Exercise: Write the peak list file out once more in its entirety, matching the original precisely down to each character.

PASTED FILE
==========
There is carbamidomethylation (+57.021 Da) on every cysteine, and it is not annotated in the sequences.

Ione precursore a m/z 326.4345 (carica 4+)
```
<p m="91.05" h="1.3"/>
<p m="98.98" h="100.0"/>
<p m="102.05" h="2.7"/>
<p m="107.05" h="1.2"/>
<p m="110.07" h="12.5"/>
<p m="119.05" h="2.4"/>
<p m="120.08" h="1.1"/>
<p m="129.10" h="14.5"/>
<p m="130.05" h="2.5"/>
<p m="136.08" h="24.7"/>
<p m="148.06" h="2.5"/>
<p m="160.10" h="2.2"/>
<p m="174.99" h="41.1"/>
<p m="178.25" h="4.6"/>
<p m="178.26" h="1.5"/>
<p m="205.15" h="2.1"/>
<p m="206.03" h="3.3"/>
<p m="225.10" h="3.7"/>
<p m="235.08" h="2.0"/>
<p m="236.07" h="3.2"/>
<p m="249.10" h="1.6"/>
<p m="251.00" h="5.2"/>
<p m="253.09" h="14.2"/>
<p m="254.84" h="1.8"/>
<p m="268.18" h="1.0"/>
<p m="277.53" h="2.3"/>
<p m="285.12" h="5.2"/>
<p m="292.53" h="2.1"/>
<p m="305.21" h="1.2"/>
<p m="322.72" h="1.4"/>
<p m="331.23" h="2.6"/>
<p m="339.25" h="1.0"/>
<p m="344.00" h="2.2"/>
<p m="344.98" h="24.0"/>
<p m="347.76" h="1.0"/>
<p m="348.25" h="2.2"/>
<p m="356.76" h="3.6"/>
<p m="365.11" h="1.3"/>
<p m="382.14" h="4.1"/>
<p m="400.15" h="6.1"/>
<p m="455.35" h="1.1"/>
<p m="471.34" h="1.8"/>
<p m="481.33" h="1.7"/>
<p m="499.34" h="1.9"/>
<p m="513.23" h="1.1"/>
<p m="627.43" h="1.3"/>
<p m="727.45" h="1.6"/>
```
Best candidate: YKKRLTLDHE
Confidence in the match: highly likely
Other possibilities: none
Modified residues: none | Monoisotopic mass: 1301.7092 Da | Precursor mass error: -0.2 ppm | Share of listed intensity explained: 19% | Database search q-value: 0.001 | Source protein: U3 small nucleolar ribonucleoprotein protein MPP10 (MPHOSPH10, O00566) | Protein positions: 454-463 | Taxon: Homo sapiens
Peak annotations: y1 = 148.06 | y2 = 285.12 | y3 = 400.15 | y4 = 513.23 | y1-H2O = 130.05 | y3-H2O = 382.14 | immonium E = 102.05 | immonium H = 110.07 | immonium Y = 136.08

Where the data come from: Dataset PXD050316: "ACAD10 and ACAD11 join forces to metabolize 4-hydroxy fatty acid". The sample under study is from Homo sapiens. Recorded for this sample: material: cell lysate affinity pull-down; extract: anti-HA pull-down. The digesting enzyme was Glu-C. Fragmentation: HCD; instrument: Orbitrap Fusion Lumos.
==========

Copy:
There is carbamidomethylation (+57.021 Da) on every cysteine, and it is not annotated in the sequences.

Ione precursore a m/z 326.4345 (carica 4+)
```
<p m="91.05" h="1.3"/>
<p m="98.98" h="100.0"/>
<p m="102.05" h="2.7"/>
<p m="107.05" h="1.2"/>
<p m="110.07" h="12.5"/>
<p m="119.05" h="2.4"/>
<p m="120.08" h="1.1"/>
<p m="129.10" h="14.5"/>
<p m="130.05" h="2.5"/>
<p m="136.08" h="24.7"/>
<p m="148.06" h="2.5"/>
<p m="160.10" h="2.2"/>
<p m="174.99" h="41.1"/>
<p m="178.25" h="4.6"/>
<p m="178.26" h="1.5"/>
<p m="205.15" h="2.1"/>
<p m="206.03" h="3.3"/>
<p m="225.10" h="3.7"/>
<p m="235.08" h="2.0"/>
<p m="236.07" h="3.2"/>
<p m="249.10" h="1.6"/>
<p m="251.00" h="5.2"/>
<p m="253.09" h="14.2"/>
<p m="254.84" h="1.8"/>
<p m="268.18" h="1.0"/>
<p m="277.53" h="2.3"/>
<p m="285.12" h="5.2"/>
<p m="292.53" h="2.1"/>
<p m="305.21" h="1.2"/>
<p m="322.72" h="1.4"/>
<p m="331.23" h="2.6"/>
<p m="339.25" h="1.0"/>
<p m="344.00" h="2.2"/>
<p m="344.98" h="24.0"/>
<p m="347.76" h="1.0"/>
<p m="348.25" h="2.2"/>
<p m="356.76" h="3.6"/>
<p m="365.11" h="1.3"/>
<p m="382.14" h="4.1"/>
<p m="400.15" h="6.1"/>
<p m="455.35" h="1.1"/>
<p m="471.34" h="1.8"/>
<p m="481.33" h="1.7"/>
<p m="499.34" h="1.9"/>
<p m="513.23" h="1.1"/>
<p m="627.43" h="1.3"/>
<p m="727.45" h="1.6"/>
```
Best candidate: YKKRLTLDHE
Confidence in the match: highly likely
Other possibilities: none
Modified residues: none | Monoisotopic mass: 1301.7092 Da | Precursor mass error: -0.2 ppm | Share of listed intensity explained: 19% | Database search q-value: 0.001 | Source protein: U3 small nucleolar ribonucleoprotein protein MPP10 (MPHOSPH10, O00566) | Protein positions: 454-463 | Taxon: Homo sapiens
Peak annotations: y1 = 148.06 | y2 = 285.12 | y3 = 400.15 | y4 = 513.23 | y1-H2O = 130.05 | y3-H2O = 382.14 | immonium E = 102.05 | immonium H = 110.07 | immonium Y = 136.08

Where the data come from: Dataset PXD050316: "ACAD10 and ACAD11 join forces to metabolize 4-hydroxy fatty acid". The sample under study is from Homo sapiens. Recorded for this sample: material: cell lysate affinity pull-down; extract: anti-HA pull-down. The digesting enzyme was Glu-C. Fragmentation: HCD; instrument: Orbitrap Fusion Lumos.